For quintessential wildness, look no further than Carmichael’s 1927 painting North Shore, Lake Superior. This corner of northern Ontario retains the desolate beauty that inspired him and is worth the lonely drive around the biggest of the Great Lakes. The one-day Agawa Canyon Tour Train follows in the footsteps of the painters as they made their way north from Sault Ste. Marie between 1918 and 1922 to paint vistas such as Johnston’s Distant Lake Superior and MacDonald’s Solemn Land. Audio narration is available. (

Though mostly associated with the backwoods, the painters occasionally chased their muse in the city. Lawren Harris was especially drawn to a Toronto slum known as “the Ward,” though his renderings of row houses and the ragged were too close to the bone for some.

“Ugly things in art are like ugly things in life,” huffed critic Hector Charlesworth.

Times change. Houses, St. Patrick Street, by Harris fetched

$2.8 million when it sold in 2009, making it one of Canada’s most expensive artworks.

Visitors will find no trace of those early 20th-century slums as they crane their necks at the curved towers of Toronto City Hall, which replaced most of the old St. John’s Ward. To the west, however, MacDonald celebrated a city green space that is still much enjoyed today in his 1912 work, Morning after Snow, High Park. (

During the First World War years, Nova Scotia was home for the British-born art teacher Lismer, who brought his easel to bear on the Bay of Fundy’s mighty tides, as well as raw-boned loggers and jumbled fishing villages. Commissioned to paint troops returning to Halifax Harbour, he also captured on canvas the aftermath of the 1917 Halifax Explosion. (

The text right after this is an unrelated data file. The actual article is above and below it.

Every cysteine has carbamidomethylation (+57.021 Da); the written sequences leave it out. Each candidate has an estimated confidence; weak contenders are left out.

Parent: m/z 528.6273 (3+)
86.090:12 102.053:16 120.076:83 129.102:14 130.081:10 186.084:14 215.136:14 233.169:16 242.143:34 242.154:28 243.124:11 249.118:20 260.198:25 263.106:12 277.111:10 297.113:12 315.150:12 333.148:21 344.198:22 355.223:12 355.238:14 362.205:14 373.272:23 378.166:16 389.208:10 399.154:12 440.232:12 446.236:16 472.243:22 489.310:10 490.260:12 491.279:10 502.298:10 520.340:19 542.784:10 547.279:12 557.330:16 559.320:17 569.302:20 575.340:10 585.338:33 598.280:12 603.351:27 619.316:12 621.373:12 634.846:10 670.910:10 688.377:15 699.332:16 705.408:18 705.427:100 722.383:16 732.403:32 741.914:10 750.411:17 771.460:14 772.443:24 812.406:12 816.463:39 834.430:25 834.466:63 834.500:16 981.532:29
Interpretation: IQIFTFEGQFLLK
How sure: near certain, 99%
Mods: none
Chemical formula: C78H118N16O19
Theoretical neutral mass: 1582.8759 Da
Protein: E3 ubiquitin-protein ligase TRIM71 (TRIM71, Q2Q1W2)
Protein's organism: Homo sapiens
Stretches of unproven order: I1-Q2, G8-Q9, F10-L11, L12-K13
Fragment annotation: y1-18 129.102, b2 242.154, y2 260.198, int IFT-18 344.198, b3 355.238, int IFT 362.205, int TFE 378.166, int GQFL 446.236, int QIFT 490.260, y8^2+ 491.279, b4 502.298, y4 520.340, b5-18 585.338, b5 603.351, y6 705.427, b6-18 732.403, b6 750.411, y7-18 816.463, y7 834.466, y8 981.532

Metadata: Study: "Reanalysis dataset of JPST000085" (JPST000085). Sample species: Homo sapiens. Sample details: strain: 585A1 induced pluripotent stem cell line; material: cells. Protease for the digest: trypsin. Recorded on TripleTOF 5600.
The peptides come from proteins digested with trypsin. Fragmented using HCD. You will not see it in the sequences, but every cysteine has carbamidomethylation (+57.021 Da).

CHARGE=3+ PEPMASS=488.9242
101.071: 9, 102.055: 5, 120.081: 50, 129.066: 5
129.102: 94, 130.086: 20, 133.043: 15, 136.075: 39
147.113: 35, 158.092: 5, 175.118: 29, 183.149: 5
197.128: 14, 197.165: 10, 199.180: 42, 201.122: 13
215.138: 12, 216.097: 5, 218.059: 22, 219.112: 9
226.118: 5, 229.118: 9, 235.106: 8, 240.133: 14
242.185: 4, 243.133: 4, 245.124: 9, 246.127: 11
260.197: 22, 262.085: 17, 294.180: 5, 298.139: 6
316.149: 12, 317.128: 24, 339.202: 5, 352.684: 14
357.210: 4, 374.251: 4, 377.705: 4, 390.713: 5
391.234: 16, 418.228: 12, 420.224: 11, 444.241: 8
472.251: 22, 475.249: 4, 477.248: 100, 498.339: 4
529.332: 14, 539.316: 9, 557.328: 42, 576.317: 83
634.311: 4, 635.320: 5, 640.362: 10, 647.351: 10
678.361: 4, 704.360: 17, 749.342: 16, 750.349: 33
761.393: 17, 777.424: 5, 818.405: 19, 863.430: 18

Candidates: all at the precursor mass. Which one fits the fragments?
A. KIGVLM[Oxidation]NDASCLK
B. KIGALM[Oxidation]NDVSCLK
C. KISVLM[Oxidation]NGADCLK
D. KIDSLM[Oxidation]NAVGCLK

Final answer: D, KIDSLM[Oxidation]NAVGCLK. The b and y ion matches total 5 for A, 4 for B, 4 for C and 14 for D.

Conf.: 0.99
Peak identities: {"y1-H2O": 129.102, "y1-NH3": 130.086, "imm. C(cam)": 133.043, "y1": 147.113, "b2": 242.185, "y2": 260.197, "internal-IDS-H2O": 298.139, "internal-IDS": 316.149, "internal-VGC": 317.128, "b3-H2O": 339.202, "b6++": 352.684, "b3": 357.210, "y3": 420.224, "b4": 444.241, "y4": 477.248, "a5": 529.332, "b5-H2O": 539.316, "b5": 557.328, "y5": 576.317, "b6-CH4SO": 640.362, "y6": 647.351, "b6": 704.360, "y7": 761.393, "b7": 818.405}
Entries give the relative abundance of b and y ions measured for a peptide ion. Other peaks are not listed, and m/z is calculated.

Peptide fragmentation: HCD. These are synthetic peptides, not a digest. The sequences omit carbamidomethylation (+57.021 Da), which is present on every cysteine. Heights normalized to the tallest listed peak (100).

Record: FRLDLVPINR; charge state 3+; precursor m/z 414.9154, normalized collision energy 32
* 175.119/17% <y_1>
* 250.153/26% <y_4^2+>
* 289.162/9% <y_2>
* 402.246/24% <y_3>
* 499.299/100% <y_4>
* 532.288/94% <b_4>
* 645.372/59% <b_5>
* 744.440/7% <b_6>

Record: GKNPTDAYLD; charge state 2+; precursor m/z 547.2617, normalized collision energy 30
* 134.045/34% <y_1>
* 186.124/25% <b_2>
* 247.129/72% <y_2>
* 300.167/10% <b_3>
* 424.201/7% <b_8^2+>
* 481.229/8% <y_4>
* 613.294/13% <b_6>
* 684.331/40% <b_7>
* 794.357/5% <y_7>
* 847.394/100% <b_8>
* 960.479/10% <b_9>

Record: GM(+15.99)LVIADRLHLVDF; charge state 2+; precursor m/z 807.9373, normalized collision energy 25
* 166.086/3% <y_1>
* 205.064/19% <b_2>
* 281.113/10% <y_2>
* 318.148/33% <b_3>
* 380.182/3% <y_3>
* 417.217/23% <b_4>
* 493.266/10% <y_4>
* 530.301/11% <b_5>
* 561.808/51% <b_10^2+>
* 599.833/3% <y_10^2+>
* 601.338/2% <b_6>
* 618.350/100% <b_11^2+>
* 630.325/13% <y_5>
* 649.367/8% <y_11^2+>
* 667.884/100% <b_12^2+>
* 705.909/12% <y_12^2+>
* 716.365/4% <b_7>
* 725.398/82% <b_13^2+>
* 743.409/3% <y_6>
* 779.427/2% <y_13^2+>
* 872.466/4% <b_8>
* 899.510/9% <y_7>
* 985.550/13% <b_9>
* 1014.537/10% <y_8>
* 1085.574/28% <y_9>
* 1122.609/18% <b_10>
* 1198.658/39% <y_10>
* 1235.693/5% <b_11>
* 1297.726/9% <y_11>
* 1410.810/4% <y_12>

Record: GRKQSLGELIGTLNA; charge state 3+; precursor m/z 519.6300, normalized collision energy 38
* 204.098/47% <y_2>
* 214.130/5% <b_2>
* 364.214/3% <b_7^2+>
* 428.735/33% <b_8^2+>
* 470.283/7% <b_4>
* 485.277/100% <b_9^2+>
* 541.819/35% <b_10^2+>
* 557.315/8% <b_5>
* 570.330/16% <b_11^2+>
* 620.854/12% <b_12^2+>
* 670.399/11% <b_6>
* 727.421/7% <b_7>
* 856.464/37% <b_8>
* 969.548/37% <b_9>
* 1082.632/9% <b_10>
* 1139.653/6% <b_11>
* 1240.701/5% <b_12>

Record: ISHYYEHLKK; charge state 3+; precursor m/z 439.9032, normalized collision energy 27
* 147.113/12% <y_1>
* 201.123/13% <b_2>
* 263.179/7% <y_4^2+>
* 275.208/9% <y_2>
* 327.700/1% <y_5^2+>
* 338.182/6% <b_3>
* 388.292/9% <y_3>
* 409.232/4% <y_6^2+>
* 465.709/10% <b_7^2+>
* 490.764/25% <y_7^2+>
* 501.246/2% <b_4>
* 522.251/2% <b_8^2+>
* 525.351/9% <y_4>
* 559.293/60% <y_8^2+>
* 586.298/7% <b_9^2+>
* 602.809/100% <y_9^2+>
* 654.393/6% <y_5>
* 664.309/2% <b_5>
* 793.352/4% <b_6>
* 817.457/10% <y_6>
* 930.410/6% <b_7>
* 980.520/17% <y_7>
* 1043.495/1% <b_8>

Out West, the Rockies were the attraction, especially for MacDonald, whose consuming passion manifested itself not only in paintings but in his poetry, lectures and essays, the National Gallery of Canada says. His work Distant Mountain, captures him “at the height of his power.” Maligne Lake was a favourite. (

Varley, meanwhile, cemented the Gold Rush settlement of Yale, B.C., in the artistic firmament with his 1930 piece Church at Yale, and MacDonald spotlighted British Columbia’s Yoho National Park with his Mountain Solitude painting of Lake Oesa, near Field. (

Last word goes to the man best described as the fifth Beatle — Tom Thomson.

A peer and leading influence of the Group of Seven, Thomson died in mysterious circumstances in 1917 before the clique had officially clicked. But he cast a big shadow, producing gems such as The Jack Pine and encouraging the members to share his love of northern Ontario landscapes through art.

He died at the age of 39, his bruised body found eight days after his fully laden canoe had capsized on his beloved Canoe Lake in Algonquin Provincial Park, whose 7,770 square kilometres of lakes and trails are more popular than ever. Though his death was officially ruled an accidental drowning, murderous theories continue to flourish. Sleuths can visit a stone cairn erected in his memory at Hayhurst Point. (

At the McMichael gallery, guests can check out the wooden shack he used as a studio while contemplating what might have been. As the curators conclude: “His loss was a true tragedy for Canadian art and was keenly felt by his friends, but his influence proved fundamental to the founding of the Group of Seven in 1920.”